12.008 – Suffering, The Yellow Jacket of Authority and the Measurement of Epic Rides
Rides shall be measured not by overall distance, but by the amount of suffering, e.g. “we were off the front, in the rain for 90 miles”. The 10 miles that you spent in the bunch should never be mentioned, as hiding in the bunch is weak and is frowned upon.
After the driest ‘cross season imaginable it’s been nice to have a bit of real weather recently. It also coincides beautifully with the start of the road racing season and the peak cross country training season. Now is the time to get the really big long rides in to improve your endurance for this summer’s races. A sportive under the belt was nice and many long road rides in the drizzle have really got me back in the mood for racing, but what you really need is a freezing cold, wet Sunday with two separate XC rides planned to sort the men from the boys.
“Thou shall not wear waterproofs, for the pros do not ergo it is not the way of the righteous rider.”
Some riders on Sunday had decided against the above rule, but crucially none of them had broken the much more serious rule of never, under any circumstance, being seen wearing or in possession of a Yellow Jacket of Authority. These day-glo high visibility garments are meant only for road workers (who need them) and British Cycling Officials (who don’t, but enjoy the sense of security and purpose that the YJoA brings). They are also a crucial part of the uniform that slack-jawed simpletons employ along with the matching helmet cover.
“Harden the F%$k up.”
Ant had elected for a pair of shorts which was a wise choice as it made him look the most pro of all of us – this also led to him to develop knee pain which in line with the suffering rule, allowed him to use the phrase, “I rode the last 3km in complete agony”. He should be praised for truly getting into the spirit of the ride by having a strong but uncomfortable day out.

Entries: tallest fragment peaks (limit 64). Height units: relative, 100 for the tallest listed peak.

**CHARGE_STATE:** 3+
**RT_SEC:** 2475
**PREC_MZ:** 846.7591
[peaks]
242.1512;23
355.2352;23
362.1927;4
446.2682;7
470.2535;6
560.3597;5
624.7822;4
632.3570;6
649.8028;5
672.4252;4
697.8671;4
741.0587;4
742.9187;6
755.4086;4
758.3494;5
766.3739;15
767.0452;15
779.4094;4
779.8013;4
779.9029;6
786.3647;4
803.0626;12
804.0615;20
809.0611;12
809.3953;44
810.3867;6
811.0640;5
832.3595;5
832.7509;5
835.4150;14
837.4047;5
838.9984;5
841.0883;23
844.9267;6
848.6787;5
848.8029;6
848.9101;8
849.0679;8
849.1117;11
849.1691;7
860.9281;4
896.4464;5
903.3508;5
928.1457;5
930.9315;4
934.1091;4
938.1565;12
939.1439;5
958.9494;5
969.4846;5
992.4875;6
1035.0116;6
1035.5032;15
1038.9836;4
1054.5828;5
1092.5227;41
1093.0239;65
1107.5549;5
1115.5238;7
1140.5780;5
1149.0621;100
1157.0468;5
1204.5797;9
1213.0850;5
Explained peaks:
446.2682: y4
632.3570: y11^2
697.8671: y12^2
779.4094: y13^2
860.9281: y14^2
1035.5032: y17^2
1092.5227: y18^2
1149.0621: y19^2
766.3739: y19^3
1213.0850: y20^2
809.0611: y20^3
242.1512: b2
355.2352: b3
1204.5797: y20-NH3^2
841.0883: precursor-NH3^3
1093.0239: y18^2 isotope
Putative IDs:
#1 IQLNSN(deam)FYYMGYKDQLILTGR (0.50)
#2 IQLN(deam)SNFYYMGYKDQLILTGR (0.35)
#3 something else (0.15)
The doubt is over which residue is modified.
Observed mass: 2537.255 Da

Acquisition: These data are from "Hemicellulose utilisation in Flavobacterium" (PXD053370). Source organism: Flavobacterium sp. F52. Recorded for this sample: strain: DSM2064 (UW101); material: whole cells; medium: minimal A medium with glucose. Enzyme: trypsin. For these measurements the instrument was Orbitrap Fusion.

Ben and Hugh went home in a relatively happy state. This fact itself obviously conflicts the general ambiance we are looking to achieve, but fear not for it’s easy to grasp suffering from a happy experience. By explaining to lay people that whilst they were tucked up on the sofa with the Sunday papers, you were out systematically breaking both your bike and body; even the most dismissive of non-rider shall feel like a gormless peasant in front of a king as you tell your epic tale. It’s important to build in enough references to thoroughly unpleasant weather and nasty climbs to really accentuate the generally low level of comfort you felt.
Simon also rode well and although he didn’t suffer at the time he has since cut a large part of his finger by inserting it between his disc rotor and calliper – I can speak here from personal experience and thoroughly recommend this style of self inflicted pain. The beauty of it is that it not only hurts like hell at the time, it continues to hurt every time you catch it on anything for weeks after. This makes you look much more impressive in front of colleagues, friends and potential dates by giving you the chance to tell both the initial story and explain away the constant grimacing. Good effort Simon.
I was quite happy to ride in the icy drizzle and completely nailed the steepest slippery climb with my thoroughly unsuitable singlespeed. However I quickly realised that there was a chance to show my level of commitment to the other men folk of the ride, by announcing that I would be continuing my ride in a second and slightly more epic location. They heartily agreed that I was in fact both over ambitious and maybe witless, but I quelled their doubts by explaining that the further riding would be crucial to my plans to completely dominate the lower leagues of literally some sport races this coming summer. Naturally they came around to my way of thinking and congratulated me on my level of commitment to mediocre results. “Chapeau”, Lance would have said, had he been there, probably.
After a brief change of gloves and shoes I headed out to meet another rider for the second part of my ride. Carl was equally well prepared for the elements and we briefly congratulated each other on our choice of summer XC kit teamed up with a Gilet (the official non-waterproof gear sanctioned by The.Æight.Bicycle.Cømpany for use in wet/cold/dead weather). Please note that Gilet is pronounced gill-let and never jill-a, which is how foreigners and try-hards pronounce it – if you’re old school it’s also appropriate to use the term vest.
Within two laps we’d both got through a set of brake pads and quickly replaced them before riding another lap of Bedgebury’s red route. Safe in the knowledge that we’d done a good days work we got back onto the road and headed for home. Usually this would be via the pub, but due to our fully saturated state we elected for a beer at mine. Happily as I consumed a pint of Sussex ale my muddied vision returned and we agreed Sunday had been thoroughly owned. We look forward next time, as I’m sure you do.